–Regarding NATO expansion into Eastern Europe,” Putin said, “There was a deal not to expand NATO eastward. [But] this deal was not enshrined in paper. It was a mistake made by Mr. Gorbachev [the last president of the Soviet Union]. In politics, everything must be enshrined in paper.

“My impression is that in order to justify its existence, NATO has a need of an external foe, there is a constant search for the foe, or some acts of provocation to name someone as an adversary.”

–Regarding NATO missile bases being installed in Eastern Europe, Putin said: “And what are we supposed to do. In this case we have to take countermeasures. We have to aim our missile systems at facilities that are threatening us. The situation becomes more tense. …

“There are two threats for Russia. The first threat, the placement of these anti-ballistic missiles in the vicinity of our border in the Eastern European countries. The second threat is that the launching pads of these anti-ballistic missiles can be transformed within a few hours into offensive missile launching pads. Look, if these anti-ballistic missiles are placed in Eastern Europe, if those missiles are placed on water, patrolling the Mediterranean and Northern Seas, and in Alaska, almost the whole Russian territory would be encircled by these systems.

“As you can see, that is another great strategic mistake made by our partners [a word that Putin uses to refer to the United States]. Because all these actions are going to be adequately answered by Russia. And this means nothing else but a new cycle of an arms race. …

“When the Soviet Union collapsed, they [American leaders] were under the illusion that the U.S. was capable of anything, and they could [act] with impunity. That’s always a trap, because in this situation the person or the country begins to commit mistakes. There is no need to analyze the situations, or think about the consequences. And the country becomes inefficient. One mistake follows another. And I think that is the trap the U.S. has found itself in.”

–Regarding the prospect of nuclear war, Putin said, “I don’t think anyone would survive such a conflict.” Regarding U.S. plans for creating a missile shield, he said, “There is a threat deriving from the illusion of being protected, and this might lead to more aggressive behavior. That is why it is so important to prevent unilateral actions. That is why we propose to work jointly on the anti-ballistic missile system.”

–Regarding the American neoconservatives who now dominate the U.S. foreign policy establishment and the major news media, Stone described “the neoconservative element as being so hungry to make their point, to win their case that it’s dangerous.” Putin responded, “I fear them too.”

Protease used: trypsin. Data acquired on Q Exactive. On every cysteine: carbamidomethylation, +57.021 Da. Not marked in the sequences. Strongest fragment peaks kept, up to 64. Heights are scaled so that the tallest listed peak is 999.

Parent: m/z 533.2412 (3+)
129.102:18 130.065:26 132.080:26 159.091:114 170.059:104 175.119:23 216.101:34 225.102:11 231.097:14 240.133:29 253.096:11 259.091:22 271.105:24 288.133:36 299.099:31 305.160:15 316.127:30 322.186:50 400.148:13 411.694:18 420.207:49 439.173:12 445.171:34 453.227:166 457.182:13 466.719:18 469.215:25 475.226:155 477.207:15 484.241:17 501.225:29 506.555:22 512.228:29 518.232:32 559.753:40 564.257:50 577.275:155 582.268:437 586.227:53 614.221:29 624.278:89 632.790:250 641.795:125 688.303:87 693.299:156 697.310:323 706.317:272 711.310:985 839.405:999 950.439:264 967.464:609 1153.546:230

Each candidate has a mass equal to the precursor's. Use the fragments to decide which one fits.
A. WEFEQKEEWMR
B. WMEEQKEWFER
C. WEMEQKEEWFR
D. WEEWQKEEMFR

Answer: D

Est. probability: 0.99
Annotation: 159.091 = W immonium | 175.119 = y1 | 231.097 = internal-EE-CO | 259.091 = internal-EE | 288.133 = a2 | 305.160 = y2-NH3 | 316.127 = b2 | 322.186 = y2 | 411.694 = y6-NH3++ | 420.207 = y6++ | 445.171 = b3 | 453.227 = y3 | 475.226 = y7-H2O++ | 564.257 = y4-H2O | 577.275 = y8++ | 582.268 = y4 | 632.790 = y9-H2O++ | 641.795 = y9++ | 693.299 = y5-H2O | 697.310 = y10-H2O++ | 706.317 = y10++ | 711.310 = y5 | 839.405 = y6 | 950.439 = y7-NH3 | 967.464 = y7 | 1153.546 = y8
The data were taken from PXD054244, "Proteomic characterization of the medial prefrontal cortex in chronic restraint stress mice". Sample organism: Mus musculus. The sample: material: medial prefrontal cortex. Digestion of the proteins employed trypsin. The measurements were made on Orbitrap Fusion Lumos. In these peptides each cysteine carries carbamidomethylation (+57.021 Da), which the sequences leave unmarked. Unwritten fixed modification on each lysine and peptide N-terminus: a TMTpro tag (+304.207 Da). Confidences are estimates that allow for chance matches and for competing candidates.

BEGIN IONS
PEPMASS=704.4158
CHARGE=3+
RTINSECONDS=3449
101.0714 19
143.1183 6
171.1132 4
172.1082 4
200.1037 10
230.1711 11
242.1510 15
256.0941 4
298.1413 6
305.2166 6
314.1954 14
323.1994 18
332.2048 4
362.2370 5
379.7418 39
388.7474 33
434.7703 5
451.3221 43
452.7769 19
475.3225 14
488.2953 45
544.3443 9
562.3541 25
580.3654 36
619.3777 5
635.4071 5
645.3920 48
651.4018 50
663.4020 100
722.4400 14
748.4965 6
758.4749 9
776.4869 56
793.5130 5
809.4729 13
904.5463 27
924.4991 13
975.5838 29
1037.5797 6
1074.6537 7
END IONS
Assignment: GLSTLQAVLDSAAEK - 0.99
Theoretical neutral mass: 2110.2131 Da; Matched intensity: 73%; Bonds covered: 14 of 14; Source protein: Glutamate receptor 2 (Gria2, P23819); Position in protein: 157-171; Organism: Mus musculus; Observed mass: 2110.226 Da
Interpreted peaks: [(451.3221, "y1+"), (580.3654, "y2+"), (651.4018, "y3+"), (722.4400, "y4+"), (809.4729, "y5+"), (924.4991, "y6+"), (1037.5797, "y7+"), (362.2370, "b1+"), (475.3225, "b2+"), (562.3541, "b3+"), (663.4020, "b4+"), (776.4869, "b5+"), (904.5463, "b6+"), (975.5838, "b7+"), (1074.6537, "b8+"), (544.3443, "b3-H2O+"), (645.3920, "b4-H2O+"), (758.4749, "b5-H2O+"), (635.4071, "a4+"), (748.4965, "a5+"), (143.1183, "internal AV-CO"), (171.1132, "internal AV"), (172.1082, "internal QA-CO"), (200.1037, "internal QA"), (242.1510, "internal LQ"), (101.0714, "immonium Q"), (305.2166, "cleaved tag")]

–In an interview on Feb. 16, 2016, Stone asked about the U.S. presidential campaign to which Putin replied, “We are going to be ready to work with whoever gets elected by the people of the United States. I said that on several occasions and that’s the truth. I believe nothing is going to change no matter who gets elected. … The force of the United States bureaucracy is very great. And there are many facts that are not visible to the candidates until they become President. And the moment one gets to real work, he or she feels the burden. …

“My colleague, Barack Obama, promised to close Guantanamo. He’s failed to do that. But I’m convinced that he sincerely wanted to do that. … Unlike many partners of ours, we never interfere within the domestic affairs of other countries. That is one of the principles we stick to in our work.”

–In a February 2017 interview, which was added amid the escalation of charges that Russia interfered in the U.S. election, Stone noted that Donald Trump is “your fourth president” and asked, “what changes?”

“Almost nothing,” Putin said with a wry smile. “Life makes some changes for you. But on the whole, everywhere, especially in the United States, the bureaucracy is very strong. And bureaucracy is the one that rules the world.”

Asked about alleged Russian interference to help Trump, Putin responded: “You know, this is a very silly statement. Certainly, we liked President Trump and we still like him because he publicly announced that he was ready to restore American-Russian relations. … Certainly, we’ve got to wait and see how, in reality, in practice, the relations between our two countries are going to develop. …”

Stone: “So why did you bother to hack the election then?”

Putin: “We did not hack the election at all. It would be hard to imagine any other country – even a country such as Russia would be capable of seriously influencing the electoral campaign or the outcome of an election. … any talk about our influencing the outcome of the U.S. election is all lies. They are doing it for a number of reasons.